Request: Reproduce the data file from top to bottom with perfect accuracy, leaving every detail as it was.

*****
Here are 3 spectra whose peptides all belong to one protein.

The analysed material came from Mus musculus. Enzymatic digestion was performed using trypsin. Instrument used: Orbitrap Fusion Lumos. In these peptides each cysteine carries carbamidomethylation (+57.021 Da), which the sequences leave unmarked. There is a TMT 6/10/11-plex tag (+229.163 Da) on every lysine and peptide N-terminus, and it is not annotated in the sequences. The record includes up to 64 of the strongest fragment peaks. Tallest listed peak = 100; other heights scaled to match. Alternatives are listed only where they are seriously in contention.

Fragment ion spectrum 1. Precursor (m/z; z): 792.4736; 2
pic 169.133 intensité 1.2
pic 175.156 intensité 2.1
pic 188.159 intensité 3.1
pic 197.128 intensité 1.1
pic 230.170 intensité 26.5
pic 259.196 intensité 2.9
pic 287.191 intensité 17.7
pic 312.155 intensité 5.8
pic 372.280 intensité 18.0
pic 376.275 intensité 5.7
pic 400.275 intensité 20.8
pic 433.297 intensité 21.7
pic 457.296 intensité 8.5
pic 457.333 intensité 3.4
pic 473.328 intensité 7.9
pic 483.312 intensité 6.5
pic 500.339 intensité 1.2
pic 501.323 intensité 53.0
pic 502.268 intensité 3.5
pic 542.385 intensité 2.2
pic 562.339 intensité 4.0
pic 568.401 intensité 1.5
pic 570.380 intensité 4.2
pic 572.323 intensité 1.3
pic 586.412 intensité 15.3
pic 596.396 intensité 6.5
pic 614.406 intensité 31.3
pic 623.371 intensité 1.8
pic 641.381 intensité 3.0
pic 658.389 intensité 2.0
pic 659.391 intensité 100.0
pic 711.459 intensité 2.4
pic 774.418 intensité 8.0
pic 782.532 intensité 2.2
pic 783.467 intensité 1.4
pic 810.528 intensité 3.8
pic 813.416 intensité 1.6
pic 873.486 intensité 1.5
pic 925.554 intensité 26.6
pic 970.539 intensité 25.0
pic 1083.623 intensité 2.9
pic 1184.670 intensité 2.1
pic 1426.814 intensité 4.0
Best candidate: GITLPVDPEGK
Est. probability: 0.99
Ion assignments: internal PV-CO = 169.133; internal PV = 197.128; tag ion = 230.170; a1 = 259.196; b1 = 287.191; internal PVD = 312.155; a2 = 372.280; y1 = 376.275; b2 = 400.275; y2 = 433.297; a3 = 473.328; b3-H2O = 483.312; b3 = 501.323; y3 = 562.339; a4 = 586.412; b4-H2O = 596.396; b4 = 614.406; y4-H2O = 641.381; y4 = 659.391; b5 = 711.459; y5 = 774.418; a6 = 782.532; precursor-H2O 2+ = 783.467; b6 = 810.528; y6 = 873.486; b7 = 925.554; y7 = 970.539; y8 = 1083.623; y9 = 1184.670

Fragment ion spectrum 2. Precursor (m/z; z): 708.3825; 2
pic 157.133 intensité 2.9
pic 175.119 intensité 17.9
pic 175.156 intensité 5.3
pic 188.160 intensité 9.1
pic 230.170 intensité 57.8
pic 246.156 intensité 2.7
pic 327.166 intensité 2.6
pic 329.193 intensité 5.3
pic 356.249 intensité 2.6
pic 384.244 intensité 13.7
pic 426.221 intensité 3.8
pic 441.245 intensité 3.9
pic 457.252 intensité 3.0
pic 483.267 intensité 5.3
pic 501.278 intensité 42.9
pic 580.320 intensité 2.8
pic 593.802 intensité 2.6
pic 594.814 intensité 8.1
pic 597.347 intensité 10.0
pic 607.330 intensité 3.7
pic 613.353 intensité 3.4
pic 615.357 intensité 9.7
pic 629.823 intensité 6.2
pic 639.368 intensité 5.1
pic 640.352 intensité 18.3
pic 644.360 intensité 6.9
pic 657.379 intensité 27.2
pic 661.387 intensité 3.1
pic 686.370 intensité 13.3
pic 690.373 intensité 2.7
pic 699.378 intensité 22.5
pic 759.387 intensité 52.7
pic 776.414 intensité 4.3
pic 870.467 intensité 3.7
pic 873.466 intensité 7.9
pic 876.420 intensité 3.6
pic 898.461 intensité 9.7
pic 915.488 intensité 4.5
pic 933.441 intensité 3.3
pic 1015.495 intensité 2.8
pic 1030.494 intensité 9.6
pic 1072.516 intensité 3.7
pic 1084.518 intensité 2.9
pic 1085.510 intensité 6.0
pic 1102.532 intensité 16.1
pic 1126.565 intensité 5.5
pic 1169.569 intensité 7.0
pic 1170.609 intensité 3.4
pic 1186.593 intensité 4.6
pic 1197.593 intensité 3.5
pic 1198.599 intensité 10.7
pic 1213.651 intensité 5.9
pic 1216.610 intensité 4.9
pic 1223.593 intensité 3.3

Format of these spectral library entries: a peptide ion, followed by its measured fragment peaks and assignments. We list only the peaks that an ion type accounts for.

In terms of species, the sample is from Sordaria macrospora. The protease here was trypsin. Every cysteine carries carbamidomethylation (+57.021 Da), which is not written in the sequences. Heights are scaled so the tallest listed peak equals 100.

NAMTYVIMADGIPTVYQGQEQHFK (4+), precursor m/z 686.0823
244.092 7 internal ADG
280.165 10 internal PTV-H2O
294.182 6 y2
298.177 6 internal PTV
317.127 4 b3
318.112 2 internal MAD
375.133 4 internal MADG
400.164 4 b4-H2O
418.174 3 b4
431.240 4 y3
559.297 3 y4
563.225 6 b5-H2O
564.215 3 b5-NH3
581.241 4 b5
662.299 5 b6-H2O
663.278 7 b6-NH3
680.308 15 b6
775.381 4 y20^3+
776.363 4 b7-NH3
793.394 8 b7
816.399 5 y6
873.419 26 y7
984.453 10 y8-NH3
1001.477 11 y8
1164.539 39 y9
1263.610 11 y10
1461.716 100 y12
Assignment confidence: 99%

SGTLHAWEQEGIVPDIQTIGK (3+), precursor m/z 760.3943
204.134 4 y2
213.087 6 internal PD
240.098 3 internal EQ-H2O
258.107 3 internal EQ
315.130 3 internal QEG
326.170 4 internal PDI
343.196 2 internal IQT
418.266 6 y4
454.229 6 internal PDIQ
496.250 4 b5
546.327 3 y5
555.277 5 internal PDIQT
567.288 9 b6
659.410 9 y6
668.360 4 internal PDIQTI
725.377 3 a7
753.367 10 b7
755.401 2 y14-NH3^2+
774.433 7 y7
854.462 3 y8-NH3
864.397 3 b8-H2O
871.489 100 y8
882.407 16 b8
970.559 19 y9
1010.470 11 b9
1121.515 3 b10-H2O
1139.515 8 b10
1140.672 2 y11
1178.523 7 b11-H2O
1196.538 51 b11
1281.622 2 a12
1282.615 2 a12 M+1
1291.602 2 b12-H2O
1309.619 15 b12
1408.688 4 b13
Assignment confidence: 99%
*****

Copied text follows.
Here are 3 spectra whose peptides all belong to one protein.

The analysed material came from Mus musculus. Enzymatic digestion was performed using trypsin. Instrument used: Orbitrap Fusion Lumos. In these peptides each cysteine carries carbamidomethylation (+57.021 Da), which the sequences leave unmarked. There is a TMT 6/10/11-plex tag (+229.163 Da) on every lysine and peptide N-terminus, and it is not annotated in the sequences. The record includes up to 64 of the strongest fragment peaks. Tallest listed peak = 100; other heights scaled to match. Alternatives are listed only where they are seriously in contention.

Fragment ion spectrum 1. Precursor (m/z; z): 792.4736; 2
pic 169.133 intensité 1.2
pic 175.156 intensité 2.1
pic 188.159 intensité 3.1
pic 197.128 intensité 1.1
pic 230.170 intensité 26.5
pic 259.196 intensité 2.9
pic 287.191 intensité 17.7
pic 312.155 intensité 5.8
pic 372.280 intensité 18.0
pic 376.275 intensité 5.7
pic 400.275 intensité 20.8
pic 433.297 intensité 21.7
pic 457.296 intensité 8.5
pic 457.333 intensité 3.4
pic 473.328 intensité 7.9
pic 483.312 intensité 6.5
pic 500.339 intensité 1.2
pic 501.323 intensité 53.0
pic 502.268 intensité 3.5
pic 542.385 intensité 2.2
pic 562.339 intensité 4.0
pic 568.401 intensité 1.5
pic 570.380 intensité 4.2
pic 572.323 intensité 1.3
pic 586.412 intensité 15.3
pic 596.396 intensité 6.5
pic 614.406 intensité 31.3
pic 623.371 intensité 1.8
pic 641.381 intensité 3.0
pic 658.389 intensité 2.0
pic 659.391 intensité 100.0
pic 711.459 intensité 2.4
pic 774.418 intensité 8.0
pic 782.532 intensité 2.2
pic 783.467 intensité 1.4
pic 810.528 intensité 3.8
pic 813.416 intensité 1.6
pic 873.486 intensité 1.5
pic 925.554 intensité 26.6
pic 970.539 intensité 25.0
pic 1083.623 intensité 2.9
pic 1184.670 intensité 2.1
pic 1426.814 intensité 4.0
Best candidate: GITLPVDPEGK
Est. probability: 0.99
Ion assignments: internal PV-CO = 169.133; internal PV = 197.128; tag ion = 230.170; a1 = 259.196; b1 = 287.191; internal PVD = 312.155; a2 = 372.280; y1 = 376.275; b2 = 400.275; y2 = 433.297; a3 = 473.328; b3-H2O = 483.312; b3 = 501.323; y3 = 562.339; a4 = 586.412; b4-H2O = 596.396; b4 = 614.406; y4-H2O = 641.381; y4 = 659.391; b5 = 711.459; y5 = 774.418; a6 = 782.532; precursor-H2O 2+ = 783.467; b6 = 810.528; y6 = 873.486; b7 = 925.554; y7 = 970.539; y8 = 1083.623; y9 = 1184.670

Fragment ion spectrum 2. Precursor (m/z; z): 708.3825; 2
pic 157.133 intensité 2.9
pic 175.119 intensité 17.9
pic 175.156 intensité 5.3
pic 188.160 intensité 9.1
pic 230.170 intensité 57.8
pic 246.156 intensité 2.7
pic 327.166 intensité 2.6
pic 329.193 intensité 5.3
pic 356.249 intensité 2.6
pic 384.244 intensité 13.7
pic 426.221 intensité 3.8
pic 441.245 intensité 3.9
pic 457.252 intensité 3.0
pic 483.267 intensité 5.3
pic 501.278 intensité 42.9
pic 580.320 intensité 2.8
pic 593.802 intensité 2.6
pic 594.814 intensité 8.1
pic 597.347 intensité 10.0
pic 607.330 intensité 3.7
pic 613.353 intensité 3.4
pic 615.357 intensité 9.7
pic 629.823 intensité 6.2
pic 639.368 intensité 5.1
pic 640.352 intensité 18.3
pic 644.360 intensité 6.9
pic 657.379 intensité 27.2
pic 661.387 intensité 3.1
pic 686.370 intensité 13.3
pic 690.373 intensité 2.7
pic 699.378 intensité 22.5
pic 759.387 intensité 52.7
pic 776.414 intensité 4.3
pic 870.467 intensité 3.7
pic 873.466 intensité 7.9
pic 876.420 intensité 3.6
pic 898.461 intensité 9.7
pic 915.488 intensité 4.5
pic 933.441 intensité 3.3
pic 1015.495 intensité 2.8
pic 1030.494 intensité 9.6
pic 1072.516 intensité 3.7
pic 1084.518 intensité 2.9
pic 1085.510 intensité 6.0
pic 1102.532 intensité 16.1
pic 1126.565 intensité 5.5
pic 1169.569 intensité 7.0
pic 1170.609 intensité 3.4
pic 1186.593 intensité 4.6
pic 1197.593 intensité 3.5
pic 1198.599 intensité 10.7
pic 1213.651 intensité 5.9
pic 1216.610 intensité 4.9
pic 1223.593 intensité 3.3

Format of these spectral library entries: a peptide ion, followed by its measured fragment peaks and assignments. We list only the peaks that an ion type accounts for.

In terms of species, the sample is from Sordaria macrospora. The protease here was trypsin. Every cysteine carries carbamidomethylation (+57.021 Da), which is not written in the sequences. Heights are scaled so the tallest listed peak equals 100.

NAMTYVIMADGIPTVYQGQEQHFK (4+), precursor m/z 686.0823
244.092 7 internal ADG
280.165 10 internal PTV-H2O
294.182 6 y2
298.177 6 internal PTV
317.127 4 b3
318.112 2 internal MAD
375.133 4 internal MADG
400.164 4 b4-H2O
418.174 3 b4
431.240 4 y3
559.297 3 y4
563.225 6 b5-H2O
564.215 3 b5-NH3
581.241 4 b5
662.299 5 b6-H2O
663.278 7 b6-NH3
680.308 15 b6
775.381 4 y20^3+
776.363 4 b7-NH3
793.394 8 b7
816.399 5 y6
873.419 26 y7
984.453 10 y8-NH3
1001.477 11 y8
1164.539 39 y9
1263.610 11 y10
1461.716 100 y12
Assignment confidence: 99%

SGTLHAWEQEGIVPDIQTIGK (3+), precursor m/z 760.3943
204.134 4 y2
213.087 6 internal PD
240.098 3 internal EQ-H2O
258.107 3 internal EQ
315.130 3 internal QEG
326.170 4 internal PDI
343.196 2 internal IQT
418.266 6 y4
454.229 6 internal PDIQ
496.250 4 b5
546.327 3 y5
555.277 5 internal PDIQT
567.288 9 b6
659.410 9 y6
668.360 4 internal PDIQTI
725.377 3 a7
753.367 10 b7
755.401 2 y14-NH3^2+
774.433 7 y7
854.462 3 y8-NH3
864.397 3 b8-H2O
871.489 100 y8
882.407 16 b8
970.559 19 y9
1010.470 11 b9
1121.515 3 b10-H2O
1139.515 8 b10
1140.672 2 y11
1178.523 7 b11-H2O
1196.538 51 b11
1281.622 2 a12
1282.615 2 a12 M+1
1291.602 2 b12-H2O
1309.619 15 b12
1408.688 4 b13
Assignment confidence: 99%